MSM Fulfilling Its Natural Role: Perry Mason for President Obama
On a certain level, it was refreshing to see an MSM member admit how he sees his role: as that of a “defense attorney” for Barack Obama. On another level, it was disgusting . . . On today’s Morning Joe, during a discussion of the Iran ransom deal in which even State Department spokesman John Kirby effectively conceded that the deal was a “quid pro quo,” the Washington Post‘s Eugene Robinson said “I feel like I need to ask the sort of question a defense attorney would ask at this point.”
Robinson’s point was that some had criticized the Obama admin for not obtaining the release of the hostages as part of the Iran nuclear deal. But no one ever suggested that the US pay ransom for the hostages, as President Obama untruthfully denied doing. The notion was that the US should not agree to the deal unless the hostages were released. But that didn’t stop Robinson from going all Perry Mason on behalf of the president.
Kudos to Scarborough for coming out of the gate by challenging Kirby: “come on, this was a quid pro quo, Admiral.” And in his squirrelly way, Kirby conceded “to the degree there was a quid pro quo,” etc. Of course there either was or there wasn’t a quid pro quo. And there was.
Stunningly, Kirby didn’t even try to defend President Obama’s lies. When Scarborough asked why President Obama couldn’t have laid out the facts clearly instead of “not telling the truth” to the American people, Kirby could only respond “I can’t speak for everything that was said previous to today.”
Laugh line: Kirby, repeating a talking point I’ve heard other Obama admin defenders spout, said that the ransom deal saved money for the “American taxpayers.” Ah yes, Barack Obama: great defender of the American taxpayer . . . as he runs the national debt up to $20 trillion, and in which the “savings” from the ransom deal wouldn’t amount to a rounding error on a rounding error.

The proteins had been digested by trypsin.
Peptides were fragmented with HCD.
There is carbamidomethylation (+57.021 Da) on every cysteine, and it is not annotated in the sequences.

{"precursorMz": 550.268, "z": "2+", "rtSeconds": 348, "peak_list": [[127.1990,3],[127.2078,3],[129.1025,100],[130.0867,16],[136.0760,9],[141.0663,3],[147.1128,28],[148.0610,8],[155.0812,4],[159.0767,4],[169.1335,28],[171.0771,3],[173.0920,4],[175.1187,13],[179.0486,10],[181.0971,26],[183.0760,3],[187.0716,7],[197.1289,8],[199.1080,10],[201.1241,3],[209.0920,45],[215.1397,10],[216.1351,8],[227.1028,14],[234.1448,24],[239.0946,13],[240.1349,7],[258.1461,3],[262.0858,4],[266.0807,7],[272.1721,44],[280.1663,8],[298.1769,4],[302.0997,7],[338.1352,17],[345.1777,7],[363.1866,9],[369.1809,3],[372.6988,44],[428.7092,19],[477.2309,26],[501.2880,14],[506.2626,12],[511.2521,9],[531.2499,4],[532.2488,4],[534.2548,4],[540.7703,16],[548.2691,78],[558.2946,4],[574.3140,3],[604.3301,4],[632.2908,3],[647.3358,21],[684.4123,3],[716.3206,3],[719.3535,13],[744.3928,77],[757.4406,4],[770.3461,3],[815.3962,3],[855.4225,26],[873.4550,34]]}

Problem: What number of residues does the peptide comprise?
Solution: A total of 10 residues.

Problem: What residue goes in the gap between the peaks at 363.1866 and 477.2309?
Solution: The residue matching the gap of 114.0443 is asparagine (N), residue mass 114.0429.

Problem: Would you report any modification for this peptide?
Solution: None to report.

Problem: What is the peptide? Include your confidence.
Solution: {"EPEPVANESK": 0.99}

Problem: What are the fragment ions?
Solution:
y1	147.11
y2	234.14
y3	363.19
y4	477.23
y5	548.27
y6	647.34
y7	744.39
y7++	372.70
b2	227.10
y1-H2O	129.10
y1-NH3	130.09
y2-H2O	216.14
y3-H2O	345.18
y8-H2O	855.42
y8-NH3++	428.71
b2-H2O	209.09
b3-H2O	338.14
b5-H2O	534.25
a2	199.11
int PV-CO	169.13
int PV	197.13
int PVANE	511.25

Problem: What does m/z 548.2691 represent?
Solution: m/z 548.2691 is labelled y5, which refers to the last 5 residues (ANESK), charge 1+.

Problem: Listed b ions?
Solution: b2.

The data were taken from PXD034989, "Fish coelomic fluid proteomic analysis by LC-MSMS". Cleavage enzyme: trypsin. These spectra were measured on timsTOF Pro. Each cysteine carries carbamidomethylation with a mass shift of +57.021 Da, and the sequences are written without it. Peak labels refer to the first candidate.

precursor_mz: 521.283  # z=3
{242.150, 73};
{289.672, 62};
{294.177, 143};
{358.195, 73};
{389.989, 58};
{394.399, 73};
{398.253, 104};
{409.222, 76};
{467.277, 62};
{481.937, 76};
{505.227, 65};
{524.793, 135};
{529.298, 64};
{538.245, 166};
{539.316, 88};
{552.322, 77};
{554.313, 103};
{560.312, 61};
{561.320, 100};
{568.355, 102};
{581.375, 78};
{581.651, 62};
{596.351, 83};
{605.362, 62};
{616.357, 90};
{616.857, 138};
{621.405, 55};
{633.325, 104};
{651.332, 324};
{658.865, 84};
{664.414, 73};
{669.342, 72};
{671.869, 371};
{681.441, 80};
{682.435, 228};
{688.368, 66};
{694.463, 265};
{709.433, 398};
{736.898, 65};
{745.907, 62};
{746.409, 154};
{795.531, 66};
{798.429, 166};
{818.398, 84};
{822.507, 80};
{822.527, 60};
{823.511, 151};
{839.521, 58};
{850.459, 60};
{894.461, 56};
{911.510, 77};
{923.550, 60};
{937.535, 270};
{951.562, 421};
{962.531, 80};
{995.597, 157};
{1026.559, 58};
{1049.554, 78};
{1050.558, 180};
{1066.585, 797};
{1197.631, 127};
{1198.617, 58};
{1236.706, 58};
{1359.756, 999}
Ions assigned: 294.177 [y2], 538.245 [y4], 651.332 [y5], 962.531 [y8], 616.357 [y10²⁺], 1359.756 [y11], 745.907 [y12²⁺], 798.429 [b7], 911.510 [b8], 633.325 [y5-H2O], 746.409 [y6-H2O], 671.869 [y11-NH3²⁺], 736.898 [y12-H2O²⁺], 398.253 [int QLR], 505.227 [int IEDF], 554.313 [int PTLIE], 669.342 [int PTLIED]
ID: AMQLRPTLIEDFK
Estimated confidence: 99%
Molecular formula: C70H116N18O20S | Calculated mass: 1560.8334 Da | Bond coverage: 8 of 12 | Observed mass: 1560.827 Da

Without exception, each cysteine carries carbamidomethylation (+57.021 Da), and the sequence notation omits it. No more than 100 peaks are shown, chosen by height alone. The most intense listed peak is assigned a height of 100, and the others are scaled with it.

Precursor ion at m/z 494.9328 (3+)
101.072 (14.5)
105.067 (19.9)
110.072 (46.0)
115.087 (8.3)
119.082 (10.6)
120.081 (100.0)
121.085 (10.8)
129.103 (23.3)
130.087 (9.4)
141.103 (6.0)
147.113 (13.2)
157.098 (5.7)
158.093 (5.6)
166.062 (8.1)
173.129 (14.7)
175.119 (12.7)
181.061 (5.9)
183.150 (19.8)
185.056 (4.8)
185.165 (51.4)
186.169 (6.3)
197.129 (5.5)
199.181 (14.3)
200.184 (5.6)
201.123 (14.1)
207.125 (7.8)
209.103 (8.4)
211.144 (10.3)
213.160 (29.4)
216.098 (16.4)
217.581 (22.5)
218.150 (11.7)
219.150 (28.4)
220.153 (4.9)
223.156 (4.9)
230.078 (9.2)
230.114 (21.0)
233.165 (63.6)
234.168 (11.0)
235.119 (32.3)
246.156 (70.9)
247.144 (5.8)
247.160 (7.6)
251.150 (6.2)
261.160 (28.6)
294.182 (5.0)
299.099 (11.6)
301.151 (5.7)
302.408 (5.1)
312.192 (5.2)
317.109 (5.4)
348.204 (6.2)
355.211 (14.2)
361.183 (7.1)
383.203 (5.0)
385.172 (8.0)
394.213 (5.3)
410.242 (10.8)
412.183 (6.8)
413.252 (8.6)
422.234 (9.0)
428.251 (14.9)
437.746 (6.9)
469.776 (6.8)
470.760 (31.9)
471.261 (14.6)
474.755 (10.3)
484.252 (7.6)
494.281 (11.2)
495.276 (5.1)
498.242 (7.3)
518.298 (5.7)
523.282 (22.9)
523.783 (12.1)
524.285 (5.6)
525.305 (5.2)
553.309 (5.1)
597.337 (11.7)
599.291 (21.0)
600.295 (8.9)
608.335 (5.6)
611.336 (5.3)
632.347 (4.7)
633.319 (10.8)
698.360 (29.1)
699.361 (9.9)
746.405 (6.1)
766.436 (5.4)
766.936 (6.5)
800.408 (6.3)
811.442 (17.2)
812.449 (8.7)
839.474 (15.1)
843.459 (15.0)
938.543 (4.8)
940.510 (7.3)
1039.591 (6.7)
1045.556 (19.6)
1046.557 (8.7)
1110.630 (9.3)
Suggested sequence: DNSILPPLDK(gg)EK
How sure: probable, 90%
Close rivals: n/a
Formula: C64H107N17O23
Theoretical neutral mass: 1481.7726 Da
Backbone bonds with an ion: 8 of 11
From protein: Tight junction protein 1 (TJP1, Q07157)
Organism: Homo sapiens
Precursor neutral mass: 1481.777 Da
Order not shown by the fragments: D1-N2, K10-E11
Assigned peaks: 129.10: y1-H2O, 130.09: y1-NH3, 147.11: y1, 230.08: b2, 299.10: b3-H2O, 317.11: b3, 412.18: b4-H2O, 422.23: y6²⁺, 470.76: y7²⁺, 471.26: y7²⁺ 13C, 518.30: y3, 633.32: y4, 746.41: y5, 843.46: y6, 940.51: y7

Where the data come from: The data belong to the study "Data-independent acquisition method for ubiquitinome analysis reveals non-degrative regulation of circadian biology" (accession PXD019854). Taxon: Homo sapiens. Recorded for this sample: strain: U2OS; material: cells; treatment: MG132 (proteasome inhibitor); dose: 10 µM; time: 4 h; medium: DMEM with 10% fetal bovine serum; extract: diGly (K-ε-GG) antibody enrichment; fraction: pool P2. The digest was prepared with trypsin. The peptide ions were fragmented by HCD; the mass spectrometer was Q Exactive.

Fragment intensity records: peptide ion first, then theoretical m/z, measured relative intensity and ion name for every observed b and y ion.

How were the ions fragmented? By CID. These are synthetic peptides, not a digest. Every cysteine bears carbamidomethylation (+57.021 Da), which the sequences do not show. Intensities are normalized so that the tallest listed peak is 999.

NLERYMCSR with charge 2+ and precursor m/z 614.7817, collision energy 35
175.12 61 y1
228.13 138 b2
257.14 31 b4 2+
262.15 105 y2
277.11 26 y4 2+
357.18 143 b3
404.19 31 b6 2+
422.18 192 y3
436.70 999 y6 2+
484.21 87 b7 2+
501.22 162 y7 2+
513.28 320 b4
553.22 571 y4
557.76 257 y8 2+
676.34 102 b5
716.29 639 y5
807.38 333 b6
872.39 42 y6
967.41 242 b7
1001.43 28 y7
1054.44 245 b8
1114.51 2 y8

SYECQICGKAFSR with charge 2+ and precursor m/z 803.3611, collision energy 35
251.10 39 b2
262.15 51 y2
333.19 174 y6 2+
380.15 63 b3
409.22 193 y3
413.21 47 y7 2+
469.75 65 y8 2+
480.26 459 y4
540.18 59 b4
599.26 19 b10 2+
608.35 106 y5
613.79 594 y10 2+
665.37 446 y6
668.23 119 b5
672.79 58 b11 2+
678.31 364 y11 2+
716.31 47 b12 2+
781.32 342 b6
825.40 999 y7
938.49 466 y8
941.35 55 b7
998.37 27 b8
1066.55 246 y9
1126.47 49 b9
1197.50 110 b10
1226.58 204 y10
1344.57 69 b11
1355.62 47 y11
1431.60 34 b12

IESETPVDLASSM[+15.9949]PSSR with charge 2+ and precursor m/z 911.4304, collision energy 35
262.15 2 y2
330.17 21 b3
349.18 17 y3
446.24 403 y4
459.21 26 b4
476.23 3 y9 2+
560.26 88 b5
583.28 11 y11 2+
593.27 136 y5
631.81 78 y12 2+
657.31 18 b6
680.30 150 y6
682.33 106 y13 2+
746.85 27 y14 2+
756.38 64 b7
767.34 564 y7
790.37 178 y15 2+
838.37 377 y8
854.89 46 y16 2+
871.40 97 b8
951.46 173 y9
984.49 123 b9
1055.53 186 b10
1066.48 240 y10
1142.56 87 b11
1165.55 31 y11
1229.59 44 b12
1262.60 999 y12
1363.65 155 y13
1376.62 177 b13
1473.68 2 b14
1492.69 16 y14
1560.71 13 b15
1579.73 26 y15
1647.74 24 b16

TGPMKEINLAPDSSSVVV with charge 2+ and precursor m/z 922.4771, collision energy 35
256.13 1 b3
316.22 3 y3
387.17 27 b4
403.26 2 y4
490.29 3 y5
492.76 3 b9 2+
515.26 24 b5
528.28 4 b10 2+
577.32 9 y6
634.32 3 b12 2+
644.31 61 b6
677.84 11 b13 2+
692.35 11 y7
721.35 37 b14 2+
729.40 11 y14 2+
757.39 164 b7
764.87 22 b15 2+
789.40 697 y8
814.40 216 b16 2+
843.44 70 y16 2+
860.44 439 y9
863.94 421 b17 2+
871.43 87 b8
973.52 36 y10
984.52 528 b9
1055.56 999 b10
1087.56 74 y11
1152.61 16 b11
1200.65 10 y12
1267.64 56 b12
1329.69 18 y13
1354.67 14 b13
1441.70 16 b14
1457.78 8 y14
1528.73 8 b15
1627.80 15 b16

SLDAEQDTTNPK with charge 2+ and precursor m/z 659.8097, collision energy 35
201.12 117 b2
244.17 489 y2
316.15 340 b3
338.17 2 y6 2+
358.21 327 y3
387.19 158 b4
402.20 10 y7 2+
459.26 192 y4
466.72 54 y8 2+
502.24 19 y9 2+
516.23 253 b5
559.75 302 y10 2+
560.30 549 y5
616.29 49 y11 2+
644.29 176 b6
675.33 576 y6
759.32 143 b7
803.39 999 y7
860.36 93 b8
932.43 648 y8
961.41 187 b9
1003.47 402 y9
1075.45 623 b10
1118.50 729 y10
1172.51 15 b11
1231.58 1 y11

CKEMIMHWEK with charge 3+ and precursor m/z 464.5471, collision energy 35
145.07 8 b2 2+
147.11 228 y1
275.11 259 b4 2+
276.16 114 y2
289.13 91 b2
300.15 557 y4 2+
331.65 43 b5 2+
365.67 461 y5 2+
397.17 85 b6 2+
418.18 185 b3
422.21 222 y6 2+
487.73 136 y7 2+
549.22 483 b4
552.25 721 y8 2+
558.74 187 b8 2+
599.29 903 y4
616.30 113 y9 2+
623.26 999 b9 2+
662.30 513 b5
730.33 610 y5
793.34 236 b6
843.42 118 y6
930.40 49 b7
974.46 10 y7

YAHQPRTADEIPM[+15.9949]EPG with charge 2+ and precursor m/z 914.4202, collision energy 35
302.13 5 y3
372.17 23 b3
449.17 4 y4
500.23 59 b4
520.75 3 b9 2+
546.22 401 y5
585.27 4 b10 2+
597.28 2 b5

JOE SCARBOROUGH: Okay, come on, this was a quid pro quo, Admiral. It was clearly cash for hostages, was it not?
JOHN KIRBY: Well, look, Joe, let me just walk through a couple of things here. First of all, this was Iran’s money. Okay? It was money that they were going to get back anyway and so we negotiated in the Hague this interest payment that was much more advantageous to American taxpayers. So to the degree there was a quid pro quo, it was they got their principal back and we got a much more advantageous interest payment schedule.
JOE: Why didn’t the president just say that several weeks ago instead of not telling the truth to the American people and being very dismissive of the Washington press corps?
KIRBY: Well look, I can’t speak for everything that was said previous to today
. . .
JOE: Gene Robinson.
EUGENE ROBINSON: I feel like I need to ask the sort of question a defense attorney would ask at this point. So John, is it not true that at the time the Iran deal was negotiated, there was a lot of criticism, including on this show, from some people of the deal because —
JOE: — objection. Counsel, you can’t lead your own witness.
ROBINSON: — because it did not get our Americans released. Is that not true?
JOE: You’re leading the witness, counselor. Try again.
KIRBY: Obviously, yeah, there were some people that did want that linked. And we deliberately delinked that. We said we are going to get the nuclear deal done on the face of it because on the face of it because on the fact of it it’s a good thing for the region and for the world and that it would be a mistake to connect that to the release of our Americans, which is why there was no connection between those two.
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